On Mon, 07 Oct 2019 15:10:29 -0400, "Stan Kalisch" said:
That may be, but I do not think, however, that this addresses Viruthagiri's
assertion about the cost being prohibitive for some in developing countries.
The point is that there's 3 basic cases:
1) You're outsourcing the e-mail to a company. The added cost for the webserver
will probably be close to zero, because if the proposal gets enough traction to
hosting companies will be able to do it at scale, and bundle it for free.
2) You're doing low-volume e-mail in-house. The added resources needed for
the webserver will probably be close to zero, because somebody will write a
"how-to" or even write an open-source program that you enter your domain name
and host name, and it writes the config files for you.
3) You're doing in-house e-mail at a volume that the web server resources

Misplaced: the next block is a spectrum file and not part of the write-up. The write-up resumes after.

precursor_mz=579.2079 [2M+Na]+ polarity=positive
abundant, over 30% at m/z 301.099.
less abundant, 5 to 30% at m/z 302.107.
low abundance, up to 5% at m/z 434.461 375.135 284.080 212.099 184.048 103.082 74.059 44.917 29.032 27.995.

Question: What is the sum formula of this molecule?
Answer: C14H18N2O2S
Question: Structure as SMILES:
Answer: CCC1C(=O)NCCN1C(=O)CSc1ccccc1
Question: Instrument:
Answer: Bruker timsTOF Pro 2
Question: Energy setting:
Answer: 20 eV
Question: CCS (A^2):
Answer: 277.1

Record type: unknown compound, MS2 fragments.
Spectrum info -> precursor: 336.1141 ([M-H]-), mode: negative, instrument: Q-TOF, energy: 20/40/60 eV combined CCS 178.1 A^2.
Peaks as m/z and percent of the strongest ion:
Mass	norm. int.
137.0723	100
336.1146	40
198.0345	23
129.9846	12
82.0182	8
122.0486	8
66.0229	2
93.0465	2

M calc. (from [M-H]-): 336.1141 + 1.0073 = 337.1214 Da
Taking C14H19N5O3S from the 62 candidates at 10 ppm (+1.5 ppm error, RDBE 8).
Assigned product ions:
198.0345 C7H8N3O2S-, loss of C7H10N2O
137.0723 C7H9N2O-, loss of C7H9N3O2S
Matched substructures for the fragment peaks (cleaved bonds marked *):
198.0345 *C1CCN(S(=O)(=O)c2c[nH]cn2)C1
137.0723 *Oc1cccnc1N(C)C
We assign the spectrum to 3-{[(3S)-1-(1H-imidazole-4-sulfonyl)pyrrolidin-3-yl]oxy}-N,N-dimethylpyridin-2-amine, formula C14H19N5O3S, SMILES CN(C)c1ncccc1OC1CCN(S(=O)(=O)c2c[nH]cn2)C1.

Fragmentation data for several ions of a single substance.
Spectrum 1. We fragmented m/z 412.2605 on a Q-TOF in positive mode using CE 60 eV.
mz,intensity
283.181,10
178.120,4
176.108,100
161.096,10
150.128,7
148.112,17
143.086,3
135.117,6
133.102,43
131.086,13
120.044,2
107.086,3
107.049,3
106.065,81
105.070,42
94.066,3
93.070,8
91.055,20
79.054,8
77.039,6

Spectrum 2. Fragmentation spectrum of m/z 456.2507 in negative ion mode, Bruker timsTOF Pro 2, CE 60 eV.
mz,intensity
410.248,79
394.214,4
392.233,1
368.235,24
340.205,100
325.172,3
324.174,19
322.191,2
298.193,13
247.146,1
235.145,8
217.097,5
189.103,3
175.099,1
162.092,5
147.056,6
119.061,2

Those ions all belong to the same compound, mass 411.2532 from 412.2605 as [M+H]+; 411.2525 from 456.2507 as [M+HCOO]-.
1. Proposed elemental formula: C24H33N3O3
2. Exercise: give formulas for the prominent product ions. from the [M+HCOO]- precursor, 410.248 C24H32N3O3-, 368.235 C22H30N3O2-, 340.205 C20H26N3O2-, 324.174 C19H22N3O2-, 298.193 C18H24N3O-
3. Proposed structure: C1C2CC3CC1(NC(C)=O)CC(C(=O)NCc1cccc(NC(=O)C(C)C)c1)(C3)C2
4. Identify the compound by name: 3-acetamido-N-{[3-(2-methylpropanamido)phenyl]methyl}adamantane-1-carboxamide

At this point, you're *already* going to be fighting with scaling issues with
system and the web server is the least of your worries....
Yes, in some situations the cost of e-mail for an organization can be
However, this isn't a proposal that doubles the cost of doing it. It's more
going to add a half-percent or so - there's probably going to be a half-dozen
applying more economic pressure.
And it's probably *far* too early in the protocol design process to be saying
but this *might* be a problem for a very very small percentage of sites" -
since we're talking about an *optional* extension.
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